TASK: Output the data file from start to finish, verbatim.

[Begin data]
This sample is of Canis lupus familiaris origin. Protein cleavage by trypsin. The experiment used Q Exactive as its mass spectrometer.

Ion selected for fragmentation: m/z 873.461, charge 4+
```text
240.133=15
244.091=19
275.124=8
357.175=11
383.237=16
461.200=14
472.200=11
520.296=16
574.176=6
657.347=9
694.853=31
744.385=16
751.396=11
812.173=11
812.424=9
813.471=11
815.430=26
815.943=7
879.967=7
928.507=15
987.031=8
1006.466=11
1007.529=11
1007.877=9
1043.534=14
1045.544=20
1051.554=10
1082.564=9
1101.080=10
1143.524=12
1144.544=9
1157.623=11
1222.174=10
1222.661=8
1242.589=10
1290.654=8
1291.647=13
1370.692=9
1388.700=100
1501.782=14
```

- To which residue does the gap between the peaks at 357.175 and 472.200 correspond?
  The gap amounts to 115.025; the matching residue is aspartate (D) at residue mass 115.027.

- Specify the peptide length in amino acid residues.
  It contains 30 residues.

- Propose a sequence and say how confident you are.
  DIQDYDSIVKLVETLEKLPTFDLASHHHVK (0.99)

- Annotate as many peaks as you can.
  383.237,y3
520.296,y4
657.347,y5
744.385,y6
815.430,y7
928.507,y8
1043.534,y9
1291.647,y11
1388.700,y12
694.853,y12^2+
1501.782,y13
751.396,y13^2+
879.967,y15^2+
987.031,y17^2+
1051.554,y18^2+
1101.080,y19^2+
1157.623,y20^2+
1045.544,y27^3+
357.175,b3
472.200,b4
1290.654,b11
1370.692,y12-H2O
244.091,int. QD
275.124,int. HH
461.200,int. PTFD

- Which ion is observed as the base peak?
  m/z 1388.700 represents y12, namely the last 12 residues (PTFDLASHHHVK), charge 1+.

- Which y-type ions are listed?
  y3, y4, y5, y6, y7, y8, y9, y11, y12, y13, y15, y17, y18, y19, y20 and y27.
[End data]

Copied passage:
This sample is of Canis lupus familiaris origin. Protein cleavage by trypsin. The experiment used Q Exactive as its mass spectrometer.

Ion selected for fragmentation: m/z 873.461, charge 4+
```text
240.133=15
244.091=19
275.124=8
357.175=11
383.237=16
461.200=14
472.200=11
520.296=16
574.176=6
657.347=9
694.853=31
744.385=16
751.396=11
812.173=11
812.424=9
813.471=11
815.430=26
815.943=7
879.967=7
928.507=15
987.031=8
1006.466=11
1007.529=11
1007.877=9
1043.534=14
1045.544=20
1051.554=10
1082.564=9
1101.080=10
1143.524=12
1144.544=9
1157.623=11
1222.174=10
1222.661=8
1242.589=10
1290.654=8
1291.647=13
1370.692=9
1388.700=100
1501.782=14
```

- To which residue does the gap between the peaks at 357.175 and 472.200 correspond?
  The gap amounts to 115.025; the matching residue is aspartate (D) at residue mass 115.027.

- Specify the peptide length in amino acid residues.
  It contains 30 residues.

- Propose a sequence and say how confident you are.
  DIQDYDSIVKLVETLEKLPTFDLASHHHVK (0.99)

- Annotate as many peaks as you can.
  383.237,y3
520.296,y4
657.347,y5
744.385,y6
815.430,y7
928.507,y8
1043.534,y9
1291.647,y11
1388.700,y12
694.853,y12^2+
1501.782,y13
751.396,y13^2+
879.967,y15^2+
987.031,y17^2+
1051.554,y18^2+
1101.080,y19^2+
1157.623,y20^2+
1045.544,y27^3+
357.175,b3
472.200,b4
1290.654,b11
1370.692,y12-H2O
244.091,int. QD
275.124,int. HH
461.200,int. PTFD

- Which ion is observed as the base peak?
  m/z 1388.700 represents y12, namely the last 12 residues (PTFDLASHHHVK), charge 1+.

- Which y-type ions are listed?
  y3, y4, y5, y6, y7, y8, y9, y11, y12, y13, y15, y17, y18, y19, y20 and y27.